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Self-healing Concrete?

What’s next, self-sealing housewrap? Well, maybe….

According to a recent article in New Scientist, concrete will soon be able to heal its own hairline fractures. Yes, you read that right.

As we all know, water can be the enemy of concrete. It seeps into those tiny cracks and wreaks havoc. But thanks to a helpful little bacteria, the days of concrete spider webs could be over. Just add the bacteria and a calcium lactate “food” to your mix, and you’re good to go. When water seeps into cracks, the bacteria uses the water and the “food” to create calcite, a natural cement.

“[T]he bacteria can take on a dormant spore state for long periods—up to 50 years—without food or water.

Only when tiny cracks form in the concrete…and water seeps inside will the bacteria activate and begin to consume the food that has also been freed. As they feed, they combine the calcium with oxygen and carbon dioxide to form calcite—essentially pure limestone.”

The article doesn’t mention when, exactly, this new concrete would be available, but it could be only a few years away.

Now, if only we could invent….


7 Responses to “Self-healing Concrete?”

  1. Rob Johnson

    Now, if only we could invent….

    Ummm! Trees that grow into door and window products, just harvest them off the tree and fit! Seriously, the advances in technology never cease to surprise me especially when applied to building products where they are less expected than say computer technology.
    Some of those science guys really think way outside the box.Thankfully.
    Regards Rob.

  2. trimcat

    very interesting, actually amazing if it will work and change concrete. theres nothing i find more irratating than homeowners calling freaking out about a hairline crack in the slab we poured 8 months ago. you try to explain to them thats what concrete does…..

    now just if spike tv could go 5 hours without showing either a star wars movie or reruns of ufc

  3. Moose

    It would be great if this could be injected into cracks already formed in old concrete

  4. Sim Ayers

    I was just talking to a home owner that had their stucco replaced 2 times, because of hair line spider cracks. I wonder if this product could be added to the stucco mix.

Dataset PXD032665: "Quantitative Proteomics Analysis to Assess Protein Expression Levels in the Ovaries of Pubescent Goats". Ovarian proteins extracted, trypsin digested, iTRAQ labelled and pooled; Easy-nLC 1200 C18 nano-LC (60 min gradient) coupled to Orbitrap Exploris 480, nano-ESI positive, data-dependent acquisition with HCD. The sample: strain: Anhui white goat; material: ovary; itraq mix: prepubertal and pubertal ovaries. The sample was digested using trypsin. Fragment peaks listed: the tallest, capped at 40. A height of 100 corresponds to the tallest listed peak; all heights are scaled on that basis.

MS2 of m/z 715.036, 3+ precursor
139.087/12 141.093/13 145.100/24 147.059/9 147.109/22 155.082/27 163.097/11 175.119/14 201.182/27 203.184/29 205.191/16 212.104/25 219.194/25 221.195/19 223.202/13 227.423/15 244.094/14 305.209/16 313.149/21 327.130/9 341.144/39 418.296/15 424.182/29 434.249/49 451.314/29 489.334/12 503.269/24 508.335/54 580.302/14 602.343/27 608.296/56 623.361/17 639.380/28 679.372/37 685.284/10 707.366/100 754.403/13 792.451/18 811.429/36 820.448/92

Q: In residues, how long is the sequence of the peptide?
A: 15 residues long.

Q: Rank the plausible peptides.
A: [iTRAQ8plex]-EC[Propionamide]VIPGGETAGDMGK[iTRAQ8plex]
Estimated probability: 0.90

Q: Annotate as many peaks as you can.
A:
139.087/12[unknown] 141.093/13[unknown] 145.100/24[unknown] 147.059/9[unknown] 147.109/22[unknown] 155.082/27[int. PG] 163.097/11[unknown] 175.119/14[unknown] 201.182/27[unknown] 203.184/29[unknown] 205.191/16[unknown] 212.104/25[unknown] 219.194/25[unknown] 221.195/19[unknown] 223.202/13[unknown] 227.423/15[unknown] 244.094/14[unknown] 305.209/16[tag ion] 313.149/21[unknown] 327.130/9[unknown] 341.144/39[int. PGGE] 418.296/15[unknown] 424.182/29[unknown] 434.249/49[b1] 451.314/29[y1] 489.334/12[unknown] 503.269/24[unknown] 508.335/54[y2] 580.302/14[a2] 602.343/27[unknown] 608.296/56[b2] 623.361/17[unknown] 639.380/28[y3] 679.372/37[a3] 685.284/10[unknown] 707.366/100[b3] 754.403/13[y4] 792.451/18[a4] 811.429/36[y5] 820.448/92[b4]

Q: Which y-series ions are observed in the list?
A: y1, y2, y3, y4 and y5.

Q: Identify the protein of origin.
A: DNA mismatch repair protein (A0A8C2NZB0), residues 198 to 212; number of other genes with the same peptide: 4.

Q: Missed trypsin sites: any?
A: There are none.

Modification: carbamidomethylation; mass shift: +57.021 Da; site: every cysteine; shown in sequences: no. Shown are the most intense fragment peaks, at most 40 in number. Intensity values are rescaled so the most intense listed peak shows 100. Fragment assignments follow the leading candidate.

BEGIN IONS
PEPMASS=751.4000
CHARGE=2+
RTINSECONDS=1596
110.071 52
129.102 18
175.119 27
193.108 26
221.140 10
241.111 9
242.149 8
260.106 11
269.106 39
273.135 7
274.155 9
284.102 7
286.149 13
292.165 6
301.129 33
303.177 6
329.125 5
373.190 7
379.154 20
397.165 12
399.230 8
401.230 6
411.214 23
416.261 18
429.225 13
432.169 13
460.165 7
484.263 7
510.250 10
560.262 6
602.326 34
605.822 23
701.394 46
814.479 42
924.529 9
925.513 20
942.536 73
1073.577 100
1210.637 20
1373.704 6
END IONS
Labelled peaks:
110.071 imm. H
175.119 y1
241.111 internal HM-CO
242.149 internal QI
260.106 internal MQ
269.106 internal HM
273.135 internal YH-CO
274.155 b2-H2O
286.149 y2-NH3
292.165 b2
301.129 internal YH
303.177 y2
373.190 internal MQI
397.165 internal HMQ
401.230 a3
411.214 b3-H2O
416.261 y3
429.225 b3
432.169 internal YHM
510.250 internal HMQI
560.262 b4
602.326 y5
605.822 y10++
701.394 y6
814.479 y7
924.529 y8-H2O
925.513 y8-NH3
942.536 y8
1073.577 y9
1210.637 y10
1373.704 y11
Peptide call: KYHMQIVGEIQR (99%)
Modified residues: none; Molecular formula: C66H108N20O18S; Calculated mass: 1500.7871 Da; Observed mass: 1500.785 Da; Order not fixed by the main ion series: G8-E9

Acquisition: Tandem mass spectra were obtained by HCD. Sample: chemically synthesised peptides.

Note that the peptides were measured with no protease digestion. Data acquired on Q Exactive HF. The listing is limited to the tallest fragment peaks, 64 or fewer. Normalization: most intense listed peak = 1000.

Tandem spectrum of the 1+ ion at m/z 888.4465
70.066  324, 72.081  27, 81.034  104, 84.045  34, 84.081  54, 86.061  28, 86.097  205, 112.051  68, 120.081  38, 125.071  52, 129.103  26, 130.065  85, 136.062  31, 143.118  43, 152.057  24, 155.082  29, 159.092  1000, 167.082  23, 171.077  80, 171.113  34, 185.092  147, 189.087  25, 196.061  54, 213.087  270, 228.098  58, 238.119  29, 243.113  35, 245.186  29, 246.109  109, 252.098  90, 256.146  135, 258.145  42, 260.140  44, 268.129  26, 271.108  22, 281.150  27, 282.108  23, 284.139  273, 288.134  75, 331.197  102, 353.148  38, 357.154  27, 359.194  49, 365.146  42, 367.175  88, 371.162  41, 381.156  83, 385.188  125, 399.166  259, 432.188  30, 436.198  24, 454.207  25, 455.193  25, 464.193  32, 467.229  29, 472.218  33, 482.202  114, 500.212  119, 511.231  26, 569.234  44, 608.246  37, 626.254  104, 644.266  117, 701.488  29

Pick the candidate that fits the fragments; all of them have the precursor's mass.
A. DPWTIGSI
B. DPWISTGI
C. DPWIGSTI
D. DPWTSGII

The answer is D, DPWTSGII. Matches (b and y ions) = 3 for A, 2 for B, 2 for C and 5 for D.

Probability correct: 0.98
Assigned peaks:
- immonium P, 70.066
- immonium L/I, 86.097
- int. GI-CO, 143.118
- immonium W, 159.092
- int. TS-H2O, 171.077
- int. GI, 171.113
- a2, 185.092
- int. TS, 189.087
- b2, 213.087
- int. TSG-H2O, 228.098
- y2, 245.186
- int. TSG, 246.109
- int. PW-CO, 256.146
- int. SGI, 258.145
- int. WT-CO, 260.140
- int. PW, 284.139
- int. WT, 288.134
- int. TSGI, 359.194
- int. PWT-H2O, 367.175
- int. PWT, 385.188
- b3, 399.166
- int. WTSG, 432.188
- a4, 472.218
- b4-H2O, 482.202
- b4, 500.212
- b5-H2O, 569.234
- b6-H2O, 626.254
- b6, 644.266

5. Concrete Additives

    I dont see why not, even back in the times of the Egyptians and Romans additives were used to change the consistency of Concrete and get it to function in a way standard concrete does not.

    An example is that volcanic ash was added by the Egyptians so concrete would set under water!

  6. Gerry Anderson

    Whilst this novel approach seems interesting, I wonder why you would not use well tried existing waterpoofing products for concrete. I have worked on construction of water retaining structures both in Canada and in Europe and for years we have been using proprietory products such as Xypex (no affiliation by the way) to solve the problem of microcracking. These products are painted on the wet face of the concrete (inside face of water retaining structure or dirt face of a retaining wall). They do not stop the concrete fracturing, however once the concrete has cracked the salts in the product are leached into the crack where they precipitate forming a crystalline seal. I have witnessed newly constructed reservoirs that have weeped pretty significantly in the first few weeks after charging become completely watertight within a few weeks where this type of product has been used. So to conclude, I really dont see what new idea this approach provides.

    • Gary Katz

      Seemed new to us! And to the author who wrote the article. But then, whilst you seem more informed on the subject, and we apparently aren’t, we’ll have to accept our opinion! :0)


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